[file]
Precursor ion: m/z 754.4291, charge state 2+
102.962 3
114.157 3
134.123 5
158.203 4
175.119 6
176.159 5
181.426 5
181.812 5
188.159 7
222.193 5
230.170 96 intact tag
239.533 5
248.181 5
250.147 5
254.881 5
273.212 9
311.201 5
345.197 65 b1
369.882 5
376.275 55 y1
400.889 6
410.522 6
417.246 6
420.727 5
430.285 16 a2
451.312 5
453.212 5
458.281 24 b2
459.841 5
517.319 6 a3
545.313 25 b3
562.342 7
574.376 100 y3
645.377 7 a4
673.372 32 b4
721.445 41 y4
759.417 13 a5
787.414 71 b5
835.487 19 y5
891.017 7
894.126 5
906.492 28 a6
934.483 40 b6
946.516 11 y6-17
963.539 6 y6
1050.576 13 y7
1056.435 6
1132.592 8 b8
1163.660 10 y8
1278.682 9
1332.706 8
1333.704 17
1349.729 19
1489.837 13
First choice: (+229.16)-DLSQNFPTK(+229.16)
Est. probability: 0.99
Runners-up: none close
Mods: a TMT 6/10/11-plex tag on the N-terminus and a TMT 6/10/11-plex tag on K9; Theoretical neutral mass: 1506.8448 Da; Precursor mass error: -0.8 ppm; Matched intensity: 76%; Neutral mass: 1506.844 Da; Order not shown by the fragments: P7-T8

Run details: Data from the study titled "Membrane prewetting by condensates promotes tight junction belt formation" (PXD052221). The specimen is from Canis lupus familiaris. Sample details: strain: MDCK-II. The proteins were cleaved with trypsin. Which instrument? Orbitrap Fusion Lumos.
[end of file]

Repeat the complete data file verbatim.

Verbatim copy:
Precursor ion: m/z 754.4291, charge state 2+
102.962 3
114.157 3
134.123 5
158.203 4
175.119 6
176.159 5
181.426 5
181.812 5
188.159 7
222.193 5
230.170 96 intact tag
239.533 5
248.181 5
250.147 5
254.881 5
273.212 9
311.201 5
345.197 65 b1
369.882 5
376.275 55 y1
400.889 6
410.522 6
417.246 6
420.727 5
430.285 16 a2
451.312 5
453.212 5
458.281 24 b2
459.841 5
517.319 6 a3
545.313 25 b3
562.342 7
574.376 100 y3
645.377 7 a4
673.372 32 b4
721.445 41 y4
759.417 13 a5
787.414 71 b5
835.487 19 y5
891.017 7
894.126 5
906.492 28 a6
934.483 40 b6
946.516 11 y6-17
963.539 6 y6
1050.576 13 y7
1056.435 6
1132.592 8 b8
1163.660 10 y8
1278.682 9
1332.706 8
1333.704 17
1349.729 19
1489.837 13
First choice: (+229.16)-DLSQNFPTK(+229.16)
Est. probability: 0.99
Runners-up: none close
Mods: a TMT 6/10/11-plex tag on the N-terminus and a TMT 6/10/11-plex tag on K9; Theoretical neutral mass: 1506.8448 Da; Precursor mass error: -0.8 ppm; Matched intensity: 76%; Neutral mass: 1506.844 Da; Order not shown by the fragments: P7-T8

Run details: Data from the study titled "Membrane prewetting by condensates promotes tight junction belt formation" (PXD052221). The specimen is from Canis lupus familiaris. Sample details: strain: MDCK-II. The proteins were cleaved with trypsin. Which instrument? Orbitrap Fusion Lumos.